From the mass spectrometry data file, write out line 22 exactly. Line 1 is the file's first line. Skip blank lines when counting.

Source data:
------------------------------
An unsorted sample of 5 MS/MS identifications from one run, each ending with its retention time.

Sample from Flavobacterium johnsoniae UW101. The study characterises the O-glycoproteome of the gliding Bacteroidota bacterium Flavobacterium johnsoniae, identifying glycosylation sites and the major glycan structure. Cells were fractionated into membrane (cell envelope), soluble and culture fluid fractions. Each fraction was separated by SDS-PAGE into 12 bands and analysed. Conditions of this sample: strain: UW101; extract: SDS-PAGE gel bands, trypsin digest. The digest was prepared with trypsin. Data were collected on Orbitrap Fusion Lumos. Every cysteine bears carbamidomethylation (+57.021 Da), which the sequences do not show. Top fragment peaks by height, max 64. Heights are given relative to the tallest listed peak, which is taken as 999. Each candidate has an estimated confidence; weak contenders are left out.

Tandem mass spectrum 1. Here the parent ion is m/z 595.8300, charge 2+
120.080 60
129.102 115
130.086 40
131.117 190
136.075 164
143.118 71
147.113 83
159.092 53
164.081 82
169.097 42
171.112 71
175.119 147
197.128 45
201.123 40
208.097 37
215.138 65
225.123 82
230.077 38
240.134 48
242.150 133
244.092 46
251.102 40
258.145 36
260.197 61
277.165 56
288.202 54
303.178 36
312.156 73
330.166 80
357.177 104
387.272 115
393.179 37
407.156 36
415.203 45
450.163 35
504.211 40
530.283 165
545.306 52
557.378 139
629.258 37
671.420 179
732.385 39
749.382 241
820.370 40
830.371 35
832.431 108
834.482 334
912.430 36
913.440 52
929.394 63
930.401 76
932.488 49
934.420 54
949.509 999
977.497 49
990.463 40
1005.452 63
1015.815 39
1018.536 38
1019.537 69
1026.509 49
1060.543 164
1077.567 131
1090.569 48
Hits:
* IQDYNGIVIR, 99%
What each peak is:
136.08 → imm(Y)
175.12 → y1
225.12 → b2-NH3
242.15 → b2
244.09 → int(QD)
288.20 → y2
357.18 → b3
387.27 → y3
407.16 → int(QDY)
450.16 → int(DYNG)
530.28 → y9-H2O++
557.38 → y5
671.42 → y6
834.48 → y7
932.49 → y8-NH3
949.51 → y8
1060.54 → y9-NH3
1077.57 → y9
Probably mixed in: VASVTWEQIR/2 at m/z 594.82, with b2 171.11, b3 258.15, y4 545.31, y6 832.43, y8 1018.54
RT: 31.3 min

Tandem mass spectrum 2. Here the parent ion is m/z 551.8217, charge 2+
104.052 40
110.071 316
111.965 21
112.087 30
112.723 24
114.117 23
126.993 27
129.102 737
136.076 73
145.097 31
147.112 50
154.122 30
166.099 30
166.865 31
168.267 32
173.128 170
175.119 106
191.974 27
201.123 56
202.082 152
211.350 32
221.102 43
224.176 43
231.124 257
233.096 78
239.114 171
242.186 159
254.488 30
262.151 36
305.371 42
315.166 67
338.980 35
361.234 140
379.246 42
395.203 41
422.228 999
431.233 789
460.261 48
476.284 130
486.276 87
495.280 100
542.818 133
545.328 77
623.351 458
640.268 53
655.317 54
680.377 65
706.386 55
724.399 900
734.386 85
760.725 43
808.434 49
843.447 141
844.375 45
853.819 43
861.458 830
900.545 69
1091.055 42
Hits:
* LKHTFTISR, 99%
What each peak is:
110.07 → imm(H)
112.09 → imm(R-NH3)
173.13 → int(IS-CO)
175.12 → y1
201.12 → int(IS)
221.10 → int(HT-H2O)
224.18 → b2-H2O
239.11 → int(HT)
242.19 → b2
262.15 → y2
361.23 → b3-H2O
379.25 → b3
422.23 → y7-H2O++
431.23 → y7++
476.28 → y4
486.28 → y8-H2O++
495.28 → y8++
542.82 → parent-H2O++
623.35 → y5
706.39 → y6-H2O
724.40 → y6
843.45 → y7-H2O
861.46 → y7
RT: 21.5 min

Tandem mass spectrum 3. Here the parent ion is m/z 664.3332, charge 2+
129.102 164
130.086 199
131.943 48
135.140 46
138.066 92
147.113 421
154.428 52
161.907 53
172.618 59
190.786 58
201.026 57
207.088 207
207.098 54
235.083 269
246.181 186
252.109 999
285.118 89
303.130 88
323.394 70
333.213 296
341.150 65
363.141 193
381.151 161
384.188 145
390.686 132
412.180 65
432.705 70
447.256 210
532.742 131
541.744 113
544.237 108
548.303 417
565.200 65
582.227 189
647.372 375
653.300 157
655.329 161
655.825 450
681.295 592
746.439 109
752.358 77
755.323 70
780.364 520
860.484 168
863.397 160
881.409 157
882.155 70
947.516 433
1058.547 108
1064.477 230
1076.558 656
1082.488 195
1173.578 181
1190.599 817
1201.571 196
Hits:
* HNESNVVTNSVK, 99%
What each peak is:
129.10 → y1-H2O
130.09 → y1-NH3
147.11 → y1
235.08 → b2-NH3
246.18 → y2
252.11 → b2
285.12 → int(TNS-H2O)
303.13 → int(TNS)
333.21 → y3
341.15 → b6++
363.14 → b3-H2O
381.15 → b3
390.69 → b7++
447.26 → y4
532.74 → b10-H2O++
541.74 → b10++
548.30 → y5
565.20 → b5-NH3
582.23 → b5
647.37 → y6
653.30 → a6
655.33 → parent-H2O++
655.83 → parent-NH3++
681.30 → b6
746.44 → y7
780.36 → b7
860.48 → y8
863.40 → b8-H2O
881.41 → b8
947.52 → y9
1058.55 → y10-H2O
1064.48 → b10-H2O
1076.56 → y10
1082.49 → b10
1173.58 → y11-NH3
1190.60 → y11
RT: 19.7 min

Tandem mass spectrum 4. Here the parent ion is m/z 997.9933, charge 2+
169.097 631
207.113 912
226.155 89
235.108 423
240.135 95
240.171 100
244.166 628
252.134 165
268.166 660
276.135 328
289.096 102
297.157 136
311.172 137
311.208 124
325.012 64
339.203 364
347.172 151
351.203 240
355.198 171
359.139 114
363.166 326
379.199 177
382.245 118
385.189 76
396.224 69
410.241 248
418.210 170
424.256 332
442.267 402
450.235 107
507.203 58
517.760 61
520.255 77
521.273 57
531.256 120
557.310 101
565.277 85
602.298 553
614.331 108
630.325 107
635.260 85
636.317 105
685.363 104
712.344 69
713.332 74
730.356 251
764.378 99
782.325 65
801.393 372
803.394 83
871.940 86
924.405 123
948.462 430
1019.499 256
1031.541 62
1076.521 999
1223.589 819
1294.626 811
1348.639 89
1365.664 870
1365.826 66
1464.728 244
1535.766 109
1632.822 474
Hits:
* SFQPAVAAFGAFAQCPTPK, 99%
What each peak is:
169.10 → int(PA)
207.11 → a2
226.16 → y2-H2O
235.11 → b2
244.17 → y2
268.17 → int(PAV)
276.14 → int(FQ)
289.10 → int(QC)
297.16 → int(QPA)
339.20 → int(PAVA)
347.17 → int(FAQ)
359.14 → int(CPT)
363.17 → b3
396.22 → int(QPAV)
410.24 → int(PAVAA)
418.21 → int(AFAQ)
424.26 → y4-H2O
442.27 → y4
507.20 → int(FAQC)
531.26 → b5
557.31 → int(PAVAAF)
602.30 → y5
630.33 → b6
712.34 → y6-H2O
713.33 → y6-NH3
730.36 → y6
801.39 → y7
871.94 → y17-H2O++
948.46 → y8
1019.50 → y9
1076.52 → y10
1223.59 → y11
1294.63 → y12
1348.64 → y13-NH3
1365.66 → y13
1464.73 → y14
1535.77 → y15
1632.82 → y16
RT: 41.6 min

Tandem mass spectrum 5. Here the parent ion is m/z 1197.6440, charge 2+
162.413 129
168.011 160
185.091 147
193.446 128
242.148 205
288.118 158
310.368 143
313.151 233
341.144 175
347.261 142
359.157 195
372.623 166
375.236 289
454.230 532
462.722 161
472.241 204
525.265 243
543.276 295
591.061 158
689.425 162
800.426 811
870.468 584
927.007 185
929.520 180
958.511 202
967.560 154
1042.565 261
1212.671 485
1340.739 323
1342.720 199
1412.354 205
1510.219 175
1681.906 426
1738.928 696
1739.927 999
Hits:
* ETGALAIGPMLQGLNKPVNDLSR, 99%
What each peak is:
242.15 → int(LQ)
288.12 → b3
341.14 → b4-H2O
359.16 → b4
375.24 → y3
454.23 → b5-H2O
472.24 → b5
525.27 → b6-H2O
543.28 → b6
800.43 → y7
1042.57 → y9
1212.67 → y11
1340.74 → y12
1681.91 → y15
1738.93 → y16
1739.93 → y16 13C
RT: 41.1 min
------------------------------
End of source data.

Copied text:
240.134 48